Nevertheless, I was proud of that. It was something I wrote (with plenty of math help from my brother), and through the sheer ability of writing some code, moving control block statements into a flow chart, and creating very lousy pixel art in Microsoft Paint, I had something tangible. I was hooked.
The next few years of my childhood revolved around the same thing. Some productive tools, but mostly games. The next fully fledged game I developed was “Skydive”, an iOS game I built from entirely scratch at age 14. I was intoxicated by the success stories of Doodle Jump and Trism, I was sure that, given a Mac, I could accomplish the same thing. Months of nagging my Dad for an 2011 27” iMac later, he had bought one. Just for me. Quite a miracle to be honest, I didn’t expect my Dad to believe in my iOS game developing dreams. I installed Xcode, following
raywenderlich.com tutorials on Cocos2d and Box2d, and got straight to work.
My game wasn’t going to be some pet project though, it was going to become a best seller on the app store. I was going to lift my family out of their suburban Sydney middle-class life, all the way to millionaire status. Armed with a pirated copy of Adobe Illustrator CS5, I created comic-like sprites of skydivers without a parachute. The premise of Skydive was very similar to Doodle Jump, but instead of climbing up, you would be falling down. Without a parachute, it’s only a matter of time until you met the Earth at terminal velocity, but the freefall would feel eternal. That feeling I wanted to present. You would fall forever, and you would need to dodge birds and spiky platforms (don’t ask).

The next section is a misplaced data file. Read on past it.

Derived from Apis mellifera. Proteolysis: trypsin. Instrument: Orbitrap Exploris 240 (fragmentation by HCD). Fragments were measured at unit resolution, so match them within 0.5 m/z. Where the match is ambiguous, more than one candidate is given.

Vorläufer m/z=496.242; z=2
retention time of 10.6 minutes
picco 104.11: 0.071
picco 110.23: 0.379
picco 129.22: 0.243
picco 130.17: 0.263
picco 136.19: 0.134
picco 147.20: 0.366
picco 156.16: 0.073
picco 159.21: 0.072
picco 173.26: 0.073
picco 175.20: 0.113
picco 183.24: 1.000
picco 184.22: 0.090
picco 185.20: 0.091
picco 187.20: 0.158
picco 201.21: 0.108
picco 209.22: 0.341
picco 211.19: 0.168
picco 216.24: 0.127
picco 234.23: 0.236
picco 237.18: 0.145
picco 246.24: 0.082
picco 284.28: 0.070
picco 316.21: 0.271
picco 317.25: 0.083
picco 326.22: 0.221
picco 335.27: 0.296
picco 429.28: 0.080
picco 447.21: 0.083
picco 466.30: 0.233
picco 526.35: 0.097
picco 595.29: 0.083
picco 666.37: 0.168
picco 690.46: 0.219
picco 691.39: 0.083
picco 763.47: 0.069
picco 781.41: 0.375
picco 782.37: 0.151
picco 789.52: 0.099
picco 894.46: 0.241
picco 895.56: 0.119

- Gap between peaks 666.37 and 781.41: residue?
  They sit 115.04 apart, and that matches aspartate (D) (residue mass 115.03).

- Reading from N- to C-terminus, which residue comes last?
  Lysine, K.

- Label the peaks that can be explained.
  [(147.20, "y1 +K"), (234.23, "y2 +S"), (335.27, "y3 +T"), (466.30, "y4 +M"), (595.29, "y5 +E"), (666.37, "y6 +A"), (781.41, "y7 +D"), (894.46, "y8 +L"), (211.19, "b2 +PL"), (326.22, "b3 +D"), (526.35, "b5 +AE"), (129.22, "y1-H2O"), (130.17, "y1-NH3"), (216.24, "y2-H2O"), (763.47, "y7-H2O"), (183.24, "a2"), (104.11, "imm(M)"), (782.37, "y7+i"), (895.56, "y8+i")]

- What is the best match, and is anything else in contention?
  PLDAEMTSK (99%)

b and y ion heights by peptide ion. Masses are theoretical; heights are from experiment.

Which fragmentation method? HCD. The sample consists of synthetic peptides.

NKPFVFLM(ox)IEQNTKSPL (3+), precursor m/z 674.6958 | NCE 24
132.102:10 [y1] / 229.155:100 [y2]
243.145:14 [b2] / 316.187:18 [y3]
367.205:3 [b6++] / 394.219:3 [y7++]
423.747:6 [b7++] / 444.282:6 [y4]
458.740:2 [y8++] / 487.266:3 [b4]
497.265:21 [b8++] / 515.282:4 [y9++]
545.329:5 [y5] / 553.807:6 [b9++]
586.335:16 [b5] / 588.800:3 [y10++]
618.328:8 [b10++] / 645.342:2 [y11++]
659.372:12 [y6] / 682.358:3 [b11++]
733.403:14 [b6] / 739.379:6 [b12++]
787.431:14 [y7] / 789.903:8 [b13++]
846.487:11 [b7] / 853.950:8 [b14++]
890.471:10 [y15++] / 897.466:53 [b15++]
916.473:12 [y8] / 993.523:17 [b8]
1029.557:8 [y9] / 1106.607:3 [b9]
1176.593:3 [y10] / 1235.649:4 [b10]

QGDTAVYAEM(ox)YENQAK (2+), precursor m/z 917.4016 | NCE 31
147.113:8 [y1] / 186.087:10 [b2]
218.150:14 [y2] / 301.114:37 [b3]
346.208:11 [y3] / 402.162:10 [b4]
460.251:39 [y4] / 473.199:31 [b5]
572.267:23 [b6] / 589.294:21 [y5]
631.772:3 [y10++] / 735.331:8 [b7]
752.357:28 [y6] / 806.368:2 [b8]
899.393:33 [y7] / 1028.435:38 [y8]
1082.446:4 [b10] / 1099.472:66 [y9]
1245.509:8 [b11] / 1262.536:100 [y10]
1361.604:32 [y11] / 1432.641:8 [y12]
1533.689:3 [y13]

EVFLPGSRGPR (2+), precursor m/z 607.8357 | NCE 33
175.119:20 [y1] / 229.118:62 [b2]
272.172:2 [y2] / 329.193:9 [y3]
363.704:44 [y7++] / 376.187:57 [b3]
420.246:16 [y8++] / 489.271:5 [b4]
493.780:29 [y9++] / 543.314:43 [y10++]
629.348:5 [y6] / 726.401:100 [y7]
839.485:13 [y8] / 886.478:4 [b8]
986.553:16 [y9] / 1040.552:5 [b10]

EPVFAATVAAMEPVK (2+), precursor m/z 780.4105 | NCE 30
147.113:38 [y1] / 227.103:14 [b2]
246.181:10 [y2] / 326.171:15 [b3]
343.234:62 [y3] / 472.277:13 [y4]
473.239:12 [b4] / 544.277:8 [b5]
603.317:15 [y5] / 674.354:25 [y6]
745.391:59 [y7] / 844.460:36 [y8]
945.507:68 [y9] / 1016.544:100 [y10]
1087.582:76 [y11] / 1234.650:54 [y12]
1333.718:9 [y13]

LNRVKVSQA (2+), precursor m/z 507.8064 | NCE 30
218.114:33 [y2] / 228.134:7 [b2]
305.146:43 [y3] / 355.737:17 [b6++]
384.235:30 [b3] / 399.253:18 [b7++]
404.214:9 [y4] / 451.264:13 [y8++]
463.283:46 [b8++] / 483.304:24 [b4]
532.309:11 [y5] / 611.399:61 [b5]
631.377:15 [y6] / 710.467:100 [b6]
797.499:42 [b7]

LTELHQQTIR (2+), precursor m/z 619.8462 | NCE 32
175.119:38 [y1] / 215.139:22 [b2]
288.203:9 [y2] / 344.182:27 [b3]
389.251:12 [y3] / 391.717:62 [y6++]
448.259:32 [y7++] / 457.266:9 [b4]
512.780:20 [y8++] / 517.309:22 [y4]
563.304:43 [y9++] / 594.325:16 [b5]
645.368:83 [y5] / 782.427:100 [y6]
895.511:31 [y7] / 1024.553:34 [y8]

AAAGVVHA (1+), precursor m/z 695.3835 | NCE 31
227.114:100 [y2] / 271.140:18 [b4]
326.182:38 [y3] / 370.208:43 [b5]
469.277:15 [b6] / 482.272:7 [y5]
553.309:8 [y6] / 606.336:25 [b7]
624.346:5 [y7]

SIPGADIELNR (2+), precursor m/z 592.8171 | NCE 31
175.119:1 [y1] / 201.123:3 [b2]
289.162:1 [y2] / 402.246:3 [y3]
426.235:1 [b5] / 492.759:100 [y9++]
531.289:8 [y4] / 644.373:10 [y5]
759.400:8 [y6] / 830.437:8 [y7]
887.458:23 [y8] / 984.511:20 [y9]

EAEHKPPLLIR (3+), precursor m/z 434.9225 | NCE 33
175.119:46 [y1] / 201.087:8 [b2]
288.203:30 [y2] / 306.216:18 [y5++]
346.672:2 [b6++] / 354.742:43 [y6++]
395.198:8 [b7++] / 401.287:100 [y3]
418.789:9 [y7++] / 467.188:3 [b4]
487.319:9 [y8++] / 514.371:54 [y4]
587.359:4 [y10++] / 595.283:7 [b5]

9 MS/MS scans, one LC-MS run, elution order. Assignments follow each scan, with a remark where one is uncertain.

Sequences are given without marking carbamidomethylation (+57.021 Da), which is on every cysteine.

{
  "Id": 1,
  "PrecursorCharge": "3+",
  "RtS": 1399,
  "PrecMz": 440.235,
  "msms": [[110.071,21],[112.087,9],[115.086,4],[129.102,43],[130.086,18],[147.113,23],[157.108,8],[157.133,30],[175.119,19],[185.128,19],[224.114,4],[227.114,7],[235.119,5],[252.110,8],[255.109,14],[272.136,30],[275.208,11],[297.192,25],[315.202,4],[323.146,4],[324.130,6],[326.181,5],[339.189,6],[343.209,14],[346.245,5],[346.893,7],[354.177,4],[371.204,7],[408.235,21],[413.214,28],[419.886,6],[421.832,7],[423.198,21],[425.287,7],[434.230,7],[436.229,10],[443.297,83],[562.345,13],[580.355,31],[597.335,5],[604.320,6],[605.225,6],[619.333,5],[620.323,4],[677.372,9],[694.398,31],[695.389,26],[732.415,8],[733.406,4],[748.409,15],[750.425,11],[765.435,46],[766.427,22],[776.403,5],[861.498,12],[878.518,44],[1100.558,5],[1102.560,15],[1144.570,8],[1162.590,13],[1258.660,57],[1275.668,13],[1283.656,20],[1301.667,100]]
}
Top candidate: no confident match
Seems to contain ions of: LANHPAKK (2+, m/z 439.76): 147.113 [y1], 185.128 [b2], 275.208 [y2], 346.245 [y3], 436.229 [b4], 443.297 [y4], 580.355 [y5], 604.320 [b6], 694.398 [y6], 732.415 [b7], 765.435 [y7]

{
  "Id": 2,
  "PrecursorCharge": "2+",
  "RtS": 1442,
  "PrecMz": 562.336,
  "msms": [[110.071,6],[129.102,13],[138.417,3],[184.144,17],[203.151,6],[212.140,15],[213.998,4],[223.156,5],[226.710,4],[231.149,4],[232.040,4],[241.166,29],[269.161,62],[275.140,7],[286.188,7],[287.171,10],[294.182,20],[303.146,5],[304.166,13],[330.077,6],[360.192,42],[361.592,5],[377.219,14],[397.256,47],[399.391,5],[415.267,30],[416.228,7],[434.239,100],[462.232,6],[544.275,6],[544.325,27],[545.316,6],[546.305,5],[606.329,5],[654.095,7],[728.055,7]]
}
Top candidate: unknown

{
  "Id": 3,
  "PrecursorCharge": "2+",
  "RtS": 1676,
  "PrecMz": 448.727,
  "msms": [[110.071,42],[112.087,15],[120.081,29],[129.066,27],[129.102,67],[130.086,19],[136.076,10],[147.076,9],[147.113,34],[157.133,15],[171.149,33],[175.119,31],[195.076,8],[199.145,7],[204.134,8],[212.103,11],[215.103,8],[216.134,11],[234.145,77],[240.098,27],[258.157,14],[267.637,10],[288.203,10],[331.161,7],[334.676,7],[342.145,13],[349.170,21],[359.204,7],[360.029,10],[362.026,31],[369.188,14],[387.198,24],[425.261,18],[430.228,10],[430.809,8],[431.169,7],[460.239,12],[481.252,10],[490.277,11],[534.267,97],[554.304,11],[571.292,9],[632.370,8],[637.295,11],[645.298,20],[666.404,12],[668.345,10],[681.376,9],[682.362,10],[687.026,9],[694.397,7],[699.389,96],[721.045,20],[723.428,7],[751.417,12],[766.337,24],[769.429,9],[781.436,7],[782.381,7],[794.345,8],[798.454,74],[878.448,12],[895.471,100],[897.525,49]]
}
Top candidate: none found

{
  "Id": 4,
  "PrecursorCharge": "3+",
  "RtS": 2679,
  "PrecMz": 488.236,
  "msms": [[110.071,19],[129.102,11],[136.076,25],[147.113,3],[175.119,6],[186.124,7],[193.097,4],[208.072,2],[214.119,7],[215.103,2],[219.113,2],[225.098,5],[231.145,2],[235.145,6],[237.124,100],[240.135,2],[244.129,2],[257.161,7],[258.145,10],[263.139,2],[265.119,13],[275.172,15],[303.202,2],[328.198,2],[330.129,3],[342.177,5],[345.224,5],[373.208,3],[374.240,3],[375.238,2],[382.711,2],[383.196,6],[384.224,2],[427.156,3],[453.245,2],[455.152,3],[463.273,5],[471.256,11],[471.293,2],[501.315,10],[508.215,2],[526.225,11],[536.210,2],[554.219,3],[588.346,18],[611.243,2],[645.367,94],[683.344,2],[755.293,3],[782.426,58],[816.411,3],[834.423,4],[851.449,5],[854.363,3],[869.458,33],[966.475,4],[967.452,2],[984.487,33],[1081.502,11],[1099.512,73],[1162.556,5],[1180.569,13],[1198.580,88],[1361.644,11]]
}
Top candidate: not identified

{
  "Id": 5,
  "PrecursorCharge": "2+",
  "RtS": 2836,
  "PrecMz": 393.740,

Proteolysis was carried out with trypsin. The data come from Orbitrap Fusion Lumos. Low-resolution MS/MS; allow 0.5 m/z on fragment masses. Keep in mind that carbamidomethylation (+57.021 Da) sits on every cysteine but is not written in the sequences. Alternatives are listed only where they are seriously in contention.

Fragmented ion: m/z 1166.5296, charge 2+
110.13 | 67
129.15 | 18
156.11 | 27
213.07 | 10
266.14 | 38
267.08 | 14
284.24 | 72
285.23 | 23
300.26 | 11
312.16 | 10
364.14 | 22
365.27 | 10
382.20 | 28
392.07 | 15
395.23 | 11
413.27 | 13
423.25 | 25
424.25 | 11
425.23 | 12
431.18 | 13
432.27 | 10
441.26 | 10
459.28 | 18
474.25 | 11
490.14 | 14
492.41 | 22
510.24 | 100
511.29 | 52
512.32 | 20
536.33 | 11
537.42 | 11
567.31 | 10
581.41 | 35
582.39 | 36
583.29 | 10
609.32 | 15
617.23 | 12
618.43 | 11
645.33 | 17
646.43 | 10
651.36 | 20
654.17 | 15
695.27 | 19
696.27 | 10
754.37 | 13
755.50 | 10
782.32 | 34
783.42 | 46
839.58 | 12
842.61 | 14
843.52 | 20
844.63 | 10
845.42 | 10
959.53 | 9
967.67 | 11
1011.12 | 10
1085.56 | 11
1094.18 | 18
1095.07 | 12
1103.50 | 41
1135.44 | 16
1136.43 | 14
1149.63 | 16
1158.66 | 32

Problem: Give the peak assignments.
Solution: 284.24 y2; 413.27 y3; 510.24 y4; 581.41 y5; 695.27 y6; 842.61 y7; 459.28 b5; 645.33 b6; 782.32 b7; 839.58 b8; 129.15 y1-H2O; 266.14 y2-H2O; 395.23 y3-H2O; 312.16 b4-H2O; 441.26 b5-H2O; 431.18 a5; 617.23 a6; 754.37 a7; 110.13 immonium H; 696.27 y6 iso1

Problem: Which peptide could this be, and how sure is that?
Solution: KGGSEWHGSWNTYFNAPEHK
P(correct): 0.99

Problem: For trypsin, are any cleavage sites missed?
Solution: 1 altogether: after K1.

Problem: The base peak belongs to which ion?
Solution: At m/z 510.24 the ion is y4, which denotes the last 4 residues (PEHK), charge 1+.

I made the game but that’s as far as I got. To publish to the App Store, you need to fork out $100 every year.. And let’s face it, even I knew back then it was unlikely I would recoup my investment. The game was also riddled with bugs. Play too long and the phone would crash, because I hadn’t been introduced to the idea of deallocation. On the game screen, technically you wouldn’t be falling, rather the clouds would be rising. The character’s position would be controlled by the iPhone’s accelerometer, with the screen’s dimensions being the bounding box. Each cloud was generated randomly below the bottom of the screen. After they had left the top of the screen they would float on forever. I’d forgotten all about them! I thought, well, it’s out of the screen, any smart compiler or toolkit would just stop rendering it. Why should I have to worry about what’s allocated and what isn’t?
Unfortunately, I no longer have the source code. I didn’t know what